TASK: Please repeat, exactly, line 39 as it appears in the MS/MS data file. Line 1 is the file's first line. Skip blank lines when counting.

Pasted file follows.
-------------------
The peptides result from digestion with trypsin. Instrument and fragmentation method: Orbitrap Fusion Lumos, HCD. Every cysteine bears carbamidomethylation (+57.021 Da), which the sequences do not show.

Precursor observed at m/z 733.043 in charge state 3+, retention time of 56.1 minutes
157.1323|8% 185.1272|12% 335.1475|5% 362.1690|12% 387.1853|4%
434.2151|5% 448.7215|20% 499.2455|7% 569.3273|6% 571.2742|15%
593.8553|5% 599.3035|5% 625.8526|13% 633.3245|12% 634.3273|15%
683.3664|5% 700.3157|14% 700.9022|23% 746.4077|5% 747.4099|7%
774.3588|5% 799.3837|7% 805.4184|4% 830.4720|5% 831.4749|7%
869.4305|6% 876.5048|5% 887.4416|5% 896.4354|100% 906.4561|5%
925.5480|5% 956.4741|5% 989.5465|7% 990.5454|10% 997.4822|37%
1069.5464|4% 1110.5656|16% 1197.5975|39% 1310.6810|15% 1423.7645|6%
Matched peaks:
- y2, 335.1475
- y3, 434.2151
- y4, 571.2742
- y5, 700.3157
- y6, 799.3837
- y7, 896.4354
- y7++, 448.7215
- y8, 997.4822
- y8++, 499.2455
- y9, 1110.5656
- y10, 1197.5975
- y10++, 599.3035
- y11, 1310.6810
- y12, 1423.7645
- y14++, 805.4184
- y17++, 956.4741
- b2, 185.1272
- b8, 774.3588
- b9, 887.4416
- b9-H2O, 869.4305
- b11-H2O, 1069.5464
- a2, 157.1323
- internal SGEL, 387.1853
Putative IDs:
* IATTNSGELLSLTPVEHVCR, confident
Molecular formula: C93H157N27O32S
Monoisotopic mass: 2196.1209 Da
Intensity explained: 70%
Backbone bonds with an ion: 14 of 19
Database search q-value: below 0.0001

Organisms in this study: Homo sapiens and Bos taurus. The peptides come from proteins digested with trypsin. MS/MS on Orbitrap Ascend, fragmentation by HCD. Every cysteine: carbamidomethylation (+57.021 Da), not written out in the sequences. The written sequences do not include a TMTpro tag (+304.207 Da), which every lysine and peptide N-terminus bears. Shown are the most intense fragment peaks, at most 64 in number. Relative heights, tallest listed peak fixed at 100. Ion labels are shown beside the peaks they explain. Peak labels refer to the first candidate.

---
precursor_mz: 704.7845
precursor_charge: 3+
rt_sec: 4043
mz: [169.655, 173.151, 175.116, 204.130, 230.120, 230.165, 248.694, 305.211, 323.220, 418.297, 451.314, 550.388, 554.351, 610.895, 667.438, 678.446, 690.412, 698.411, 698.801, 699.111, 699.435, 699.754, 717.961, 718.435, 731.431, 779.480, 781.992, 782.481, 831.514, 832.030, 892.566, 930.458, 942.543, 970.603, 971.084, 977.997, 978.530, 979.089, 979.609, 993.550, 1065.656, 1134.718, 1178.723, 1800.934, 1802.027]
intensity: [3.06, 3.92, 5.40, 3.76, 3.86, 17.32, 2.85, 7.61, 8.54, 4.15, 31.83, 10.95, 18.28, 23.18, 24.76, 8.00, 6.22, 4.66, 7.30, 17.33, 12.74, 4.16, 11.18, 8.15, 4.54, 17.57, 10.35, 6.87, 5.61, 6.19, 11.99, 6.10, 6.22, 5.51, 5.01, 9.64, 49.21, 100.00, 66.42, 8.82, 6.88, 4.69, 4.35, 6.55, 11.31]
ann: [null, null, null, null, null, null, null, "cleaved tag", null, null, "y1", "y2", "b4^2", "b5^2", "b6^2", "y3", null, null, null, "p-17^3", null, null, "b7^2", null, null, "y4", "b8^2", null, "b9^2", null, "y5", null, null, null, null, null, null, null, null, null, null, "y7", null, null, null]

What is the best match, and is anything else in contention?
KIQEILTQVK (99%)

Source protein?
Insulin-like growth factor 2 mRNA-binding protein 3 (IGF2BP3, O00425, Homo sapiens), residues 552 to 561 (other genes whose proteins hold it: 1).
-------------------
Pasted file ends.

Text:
Intensity explained: 70%